Parents adjust feeding effort in relation to nestling age in the Eurasian Kestrel (<i>Falco tinnunculus</i>)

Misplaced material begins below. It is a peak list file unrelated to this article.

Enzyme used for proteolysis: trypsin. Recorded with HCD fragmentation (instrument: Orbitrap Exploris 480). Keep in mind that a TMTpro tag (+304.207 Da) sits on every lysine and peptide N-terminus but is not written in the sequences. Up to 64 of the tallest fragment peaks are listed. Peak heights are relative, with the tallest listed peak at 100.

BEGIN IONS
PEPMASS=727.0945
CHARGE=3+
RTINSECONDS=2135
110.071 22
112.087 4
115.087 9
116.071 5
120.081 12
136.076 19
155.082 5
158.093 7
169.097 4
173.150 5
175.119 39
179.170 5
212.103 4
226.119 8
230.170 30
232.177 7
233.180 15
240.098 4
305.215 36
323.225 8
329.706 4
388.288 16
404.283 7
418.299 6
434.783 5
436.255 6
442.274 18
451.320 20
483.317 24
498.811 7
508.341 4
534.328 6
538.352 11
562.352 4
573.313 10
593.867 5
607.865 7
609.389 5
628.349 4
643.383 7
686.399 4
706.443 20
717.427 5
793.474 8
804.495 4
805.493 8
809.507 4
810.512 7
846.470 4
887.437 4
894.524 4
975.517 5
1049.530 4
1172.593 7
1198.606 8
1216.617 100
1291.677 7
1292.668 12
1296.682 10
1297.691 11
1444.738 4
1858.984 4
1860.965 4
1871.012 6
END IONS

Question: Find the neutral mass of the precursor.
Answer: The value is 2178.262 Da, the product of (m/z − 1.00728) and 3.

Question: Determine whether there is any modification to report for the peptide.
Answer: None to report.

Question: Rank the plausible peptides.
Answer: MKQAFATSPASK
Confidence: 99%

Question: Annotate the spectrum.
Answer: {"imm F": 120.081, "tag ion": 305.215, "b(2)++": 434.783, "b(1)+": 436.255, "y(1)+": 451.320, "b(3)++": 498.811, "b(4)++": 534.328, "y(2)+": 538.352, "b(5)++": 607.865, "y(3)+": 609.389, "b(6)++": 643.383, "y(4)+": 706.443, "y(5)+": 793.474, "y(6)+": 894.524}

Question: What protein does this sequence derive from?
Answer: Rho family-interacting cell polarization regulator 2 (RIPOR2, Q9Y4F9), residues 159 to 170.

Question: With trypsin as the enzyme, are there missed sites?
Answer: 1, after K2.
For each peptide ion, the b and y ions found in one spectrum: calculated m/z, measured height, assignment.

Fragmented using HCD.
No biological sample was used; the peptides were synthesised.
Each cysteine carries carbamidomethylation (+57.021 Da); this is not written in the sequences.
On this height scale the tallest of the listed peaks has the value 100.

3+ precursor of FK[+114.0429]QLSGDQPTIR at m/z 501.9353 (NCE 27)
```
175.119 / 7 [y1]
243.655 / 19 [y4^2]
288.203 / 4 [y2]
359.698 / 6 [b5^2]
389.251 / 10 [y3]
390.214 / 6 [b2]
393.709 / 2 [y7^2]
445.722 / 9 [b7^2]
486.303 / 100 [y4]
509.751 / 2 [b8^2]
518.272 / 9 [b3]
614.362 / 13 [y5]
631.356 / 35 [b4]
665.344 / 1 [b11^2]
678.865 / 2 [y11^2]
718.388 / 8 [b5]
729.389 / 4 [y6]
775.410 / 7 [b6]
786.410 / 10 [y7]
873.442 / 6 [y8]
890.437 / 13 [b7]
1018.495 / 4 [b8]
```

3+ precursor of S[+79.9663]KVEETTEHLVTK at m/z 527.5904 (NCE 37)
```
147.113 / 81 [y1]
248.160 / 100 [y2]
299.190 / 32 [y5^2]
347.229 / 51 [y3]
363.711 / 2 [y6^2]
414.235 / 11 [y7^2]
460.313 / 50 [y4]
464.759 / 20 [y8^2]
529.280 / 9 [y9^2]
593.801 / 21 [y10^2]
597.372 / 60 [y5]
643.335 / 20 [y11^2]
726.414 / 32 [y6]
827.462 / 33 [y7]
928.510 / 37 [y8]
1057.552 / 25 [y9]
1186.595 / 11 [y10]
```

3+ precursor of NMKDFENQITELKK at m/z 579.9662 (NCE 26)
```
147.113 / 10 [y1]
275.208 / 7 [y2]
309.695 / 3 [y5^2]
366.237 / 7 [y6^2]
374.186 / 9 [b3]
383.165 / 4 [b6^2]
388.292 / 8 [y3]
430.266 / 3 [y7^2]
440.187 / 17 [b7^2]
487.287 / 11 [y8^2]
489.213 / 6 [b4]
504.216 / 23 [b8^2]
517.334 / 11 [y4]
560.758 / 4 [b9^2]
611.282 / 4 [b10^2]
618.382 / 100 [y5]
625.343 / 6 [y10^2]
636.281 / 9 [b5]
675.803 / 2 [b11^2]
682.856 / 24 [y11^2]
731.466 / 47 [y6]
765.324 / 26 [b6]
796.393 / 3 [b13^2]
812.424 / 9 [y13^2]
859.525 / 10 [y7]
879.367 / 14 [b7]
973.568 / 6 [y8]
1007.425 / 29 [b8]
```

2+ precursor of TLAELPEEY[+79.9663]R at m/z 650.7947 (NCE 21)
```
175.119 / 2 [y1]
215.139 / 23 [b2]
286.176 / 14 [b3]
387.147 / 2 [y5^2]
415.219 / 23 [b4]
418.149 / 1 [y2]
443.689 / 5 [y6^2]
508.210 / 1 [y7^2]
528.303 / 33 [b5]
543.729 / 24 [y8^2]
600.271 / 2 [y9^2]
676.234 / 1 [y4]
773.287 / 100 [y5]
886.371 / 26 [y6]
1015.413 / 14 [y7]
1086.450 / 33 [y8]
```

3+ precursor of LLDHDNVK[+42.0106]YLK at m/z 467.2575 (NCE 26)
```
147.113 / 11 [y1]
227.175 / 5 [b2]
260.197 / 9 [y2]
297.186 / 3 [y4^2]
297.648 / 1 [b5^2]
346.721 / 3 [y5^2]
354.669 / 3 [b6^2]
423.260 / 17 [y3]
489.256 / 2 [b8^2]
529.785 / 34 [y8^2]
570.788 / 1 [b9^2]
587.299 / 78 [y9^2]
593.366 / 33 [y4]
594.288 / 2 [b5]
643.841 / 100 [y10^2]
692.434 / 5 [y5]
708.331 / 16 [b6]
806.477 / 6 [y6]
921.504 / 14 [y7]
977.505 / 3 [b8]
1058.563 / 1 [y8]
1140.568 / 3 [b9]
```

In altricial birds, parents are assumed to optimize the total food delivery to the brood given the time constraints set by self-feeding and food collecting. Older nestlings may require more food than younger ones, and nestlings may need more energy when their growth rate is higher. By video monitoring prey deliveries in ten nests of the Eurasian Kestrel ( Falco tinnunculus ), we examined whether parents adjusted feeding effort in relation to nestling age. Based on published data on the growth and energy intake of Kestrel nestlings, we predicted parental prey mass delivery to peak at a nestling age of 15–17 days. The prediction was supported. The decrease in provisioning rate during the later nestling stages was best explained by nestling age. However, we cannot be conclusive as to whether this was caused by a decrease in nestling food demand, or by a seasonal decrease in the availability of voles, the dominant prey. The change in provisioning was mostly an effect of a change in the number of prey items delivered. However, prey size also tended to decrease with increasing nestling age. This is opposite to what has been found in most non-raptorial altricial birds, and may have been caused by the ability of Kestrel parents to dismember large prey and thus overcome the gape size-restricted swallowing capacity of small nestlings, together with a need to provide smaller prey to older nestlings when they start to feed unassisted.